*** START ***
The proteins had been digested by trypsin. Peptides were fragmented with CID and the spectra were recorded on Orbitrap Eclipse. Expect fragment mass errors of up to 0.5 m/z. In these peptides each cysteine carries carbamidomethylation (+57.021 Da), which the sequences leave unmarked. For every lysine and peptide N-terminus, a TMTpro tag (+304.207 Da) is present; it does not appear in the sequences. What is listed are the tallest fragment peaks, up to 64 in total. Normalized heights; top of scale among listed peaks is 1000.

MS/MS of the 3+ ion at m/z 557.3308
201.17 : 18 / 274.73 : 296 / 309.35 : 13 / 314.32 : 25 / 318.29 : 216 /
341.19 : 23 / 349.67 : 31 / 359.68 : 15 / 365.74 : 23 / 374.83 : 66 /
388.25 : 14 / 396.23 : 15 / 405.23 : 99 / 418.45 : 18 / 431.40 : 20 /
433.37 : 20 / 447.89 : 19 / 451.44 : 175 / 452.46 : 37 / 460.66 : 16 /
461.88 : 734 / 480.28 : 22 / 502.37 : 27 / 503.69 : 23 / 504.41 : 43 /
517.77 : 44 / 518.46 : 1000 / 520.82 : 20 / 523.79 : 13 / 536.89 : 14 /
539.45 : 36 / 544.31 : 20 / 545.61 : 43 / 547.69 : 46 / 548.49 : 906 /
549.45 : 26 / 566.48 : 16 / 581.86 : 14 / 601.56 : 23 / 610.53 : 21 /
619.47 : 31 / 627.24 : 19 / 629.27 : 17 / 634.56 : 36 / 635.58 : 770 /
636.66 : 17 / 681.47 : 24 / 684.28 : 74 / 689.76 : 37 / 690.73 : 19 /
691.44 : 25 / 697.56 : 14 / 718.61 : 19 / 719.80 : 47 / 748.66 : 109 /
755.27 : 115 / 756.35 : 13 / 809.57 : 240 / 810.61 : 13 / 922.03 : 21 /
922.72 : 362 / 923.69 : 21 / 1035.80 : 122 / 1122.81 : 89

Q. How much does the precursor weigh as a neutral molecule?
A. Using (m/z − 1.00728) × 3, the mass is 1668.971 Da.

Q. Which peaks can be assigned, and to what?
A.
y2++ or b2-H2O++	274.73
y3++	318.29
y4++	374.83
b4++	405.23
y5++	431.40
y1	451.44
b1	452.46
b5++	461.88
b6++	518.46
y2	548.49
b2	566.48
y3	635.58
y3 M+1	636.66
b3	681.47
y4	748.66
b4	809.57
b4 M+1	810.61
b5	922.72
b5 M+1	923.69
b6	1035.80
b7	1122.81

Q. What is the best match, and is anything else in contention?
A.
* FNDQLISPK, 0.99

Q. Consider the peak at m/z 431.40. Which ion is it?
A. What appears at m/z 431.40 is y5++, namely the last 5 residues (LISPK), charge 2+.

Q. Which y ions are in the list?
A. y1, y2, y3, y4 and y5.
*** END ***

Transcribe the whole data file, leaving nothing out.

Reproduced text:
The proteins had been digested by trypsin. Peptides were fragmented with CID and the spectra were recorded on Orbitrap Eclipse. Expect fragment mass errors of up to 0.5 m/z. In these peptides each cysteine carries carbamidomethylation (+57.021 Da), which the sequences leave unmarked. For every lysine and peptide N-terminus, a TMTpro tag (+304.207 Da) is present; it does not appear in the sequences. What is listed are the tallest fragment peaks, up to 64 in total. Normalized heights; top of scale among listed peaks is 1000.

MS/MS of the 3+ ion at m/z 557.3308
201.17 : 18 / 274.73 : 296 / 309.35 : 13 / 314.32 : 25 / 318.29 : 216 /
341.19 : 23 / 349.67 : 31 / 359.68 : 15 / 365.74 : 23 / 374.83 : 66 /
388.25 : 14 / 396.23 : 15 / 405.23 : 99 / 418.45 : 18 / 431.40 : 20 /
433.37 : 20 / 447.89 : 19 / 451.44 : 175 / 452.46 : 37 / 460.66 : 16 /
461.88 : 734 / 480.28 : 22 / 502.37 : 27 / 503.69 : 23 / 504.41 : 43 /
517.77 : 44 / 518.46 : 1000 / 520.82 : 20 / 523.79 : 13 / 536.89 : 14 /
539.45 : 36 / 544.31 : 20 / 545.61 : 43 / 547.69 : 46 / 548.49 : 906 /
549.45 : 26 / 566.48 : 16 / 581.86 : 14 / 601.56 : 23 / 610.53 : 21 /
619.47 : 31 / 627.24 : 19 / 629.27 : 17 / 634.56 : 36 / 635.58 : 770 /
636.66 : 17 / 681.47 : 24 / 684.28 : 74 / 689.76 : 37 / 690.73 : 19 /
691.44 : 25 / 697.56 : 14 / 718.61 : 19 / 719.80 : 47 / 748.66 : 109 /
755.27 : 115 / 756.35 : 13 / 809.57 : 240 / 810.61 : 13 / 922.03 : 21 /
922.72 : 362 / 923.69 : 21 / 1035.80 : 122 / 1122.81 : 89

Q. How much does the precursor weigh as a neutral molecule?
A. Using (m/z − 1.00728) × 3, the mass is 1668.971 Da.

Q. Which peaks can be assigned, and to what?
A.
y2++ or b2-H2O++	274.73
y3++	318.29
y4++	374.83
b4++	405.23
y5++	431.40
y1	451.44
b1	452.46
b5++	461.88
b6++	518.46
y2	548.49
b2	566.48
y3	635.58
y3 M+1	636.66
b3	681.47
y4	748.66
b4	809.57
b4 M+1	810.61
b5	922.72
b5 M+1	923.69
b6	1035.80
b7	1122.81

Q. What is the best match, and is anything else in contention?
A.
* FNDQLISPK, 0.99

Q. Consider the peak at m/z 431.40. Which ion is it?
A. What appears at m/z 431.40 is y5++, namely the last 5 residues (LISPK), charge 2+.

Q. Which y ions are in the list?
A. y1, y2, y3, y4 and y5.